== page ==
NCPA - National Center for Policy Analysis


July 27, 2006

The City Council brushed aside warnings from Wal-Mart Stores Inc. to approve an ordinance that makes Chicago the biggest city in the nation to require big-box retailers to pay a "living wage."

  • The ordinance, which passed 35-14 Wednesday after three hours of debate, requires mega-retailers to pay wages of at least $10 an hour plus $3 in fringe benefits by mid-2010.
  • It would only apply to companies with more than $1 billion in annual sales and stores of at least 90,000 square feet.
  • The minimum wage in Illinois is $6.50 an hour and the federal minimum is $5.15.
  • Wal-Mart said that its average hourly wage is almost $11 an hour in the Chicago area and that the lowest wage that will be paid at the new West Side store will be $7.25 an hour.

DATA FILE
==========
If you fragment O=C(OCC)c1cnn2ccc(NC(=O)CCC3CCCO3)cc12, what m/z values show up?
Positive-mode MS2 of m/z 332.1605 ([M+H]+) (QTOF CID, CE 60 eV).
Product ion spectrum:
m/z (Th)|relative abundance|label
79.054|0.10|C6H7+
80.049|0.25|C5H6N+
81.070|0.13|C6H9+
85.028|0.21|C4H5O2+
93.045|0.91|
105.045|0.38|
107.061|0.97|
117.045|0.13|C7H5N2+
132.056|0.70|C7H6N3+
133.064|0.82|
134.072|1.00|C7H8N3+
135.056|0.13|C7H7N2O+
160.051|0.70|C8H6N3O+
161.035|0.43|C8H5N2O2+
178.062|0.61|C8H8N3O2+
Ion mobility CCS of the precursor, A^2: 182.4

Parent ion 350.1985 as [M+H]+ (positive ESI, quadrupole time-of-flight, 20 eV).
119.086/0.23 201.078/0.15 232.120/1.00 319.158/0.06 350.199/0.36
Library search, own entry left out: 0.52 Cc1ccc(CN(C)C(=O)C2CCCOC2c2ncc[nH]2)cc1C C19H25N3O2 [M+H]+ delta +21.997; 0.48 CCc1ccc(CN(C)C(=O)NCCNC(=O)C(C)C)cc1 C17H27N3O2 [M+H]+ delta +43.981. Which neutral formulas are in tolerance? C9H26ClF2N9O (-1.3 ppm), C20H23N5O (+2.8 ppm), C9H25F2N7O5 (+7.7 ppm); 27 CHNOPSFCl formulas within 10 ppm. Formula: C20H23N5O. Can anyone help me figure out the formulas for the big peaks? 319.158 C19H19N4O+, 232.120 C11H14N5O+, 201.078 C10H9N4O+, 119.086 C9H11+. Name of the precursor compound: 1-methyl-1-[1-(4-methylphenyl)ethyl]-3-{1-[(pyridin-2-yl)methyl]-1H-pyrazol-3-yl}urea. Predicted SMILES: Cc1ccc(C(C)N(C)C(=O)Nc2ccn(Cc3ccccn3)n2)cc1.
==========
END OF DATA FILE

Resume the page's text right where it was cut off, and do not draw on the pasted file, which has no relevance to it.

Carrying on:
Mayor Richard M. Daley and others warned the living wage proposal would drive jobs and desperately needed development from some of the city's poorest neighborhoods and lead giants like Wal-Mart to abandon the city.

He hasn't indicated whether he will veto the measure; it takes 34 votes to override a veto.

"This (ordinance) imposes special interest mandates that will unfairly deny savings and job opportunities to those who need them most," Michael Lewis, Wal-Mart's senior vice president of store operations, said in a statement.  "It's wrong for the City Council to tell the people of Chicago where to shop and to make it harder for inner-city residents to find jobs."

Source: Deanna Bellandi, "Chicago City Council OKs 'Living Wage,' " Associated Press/Washington Post, July 27, 2006.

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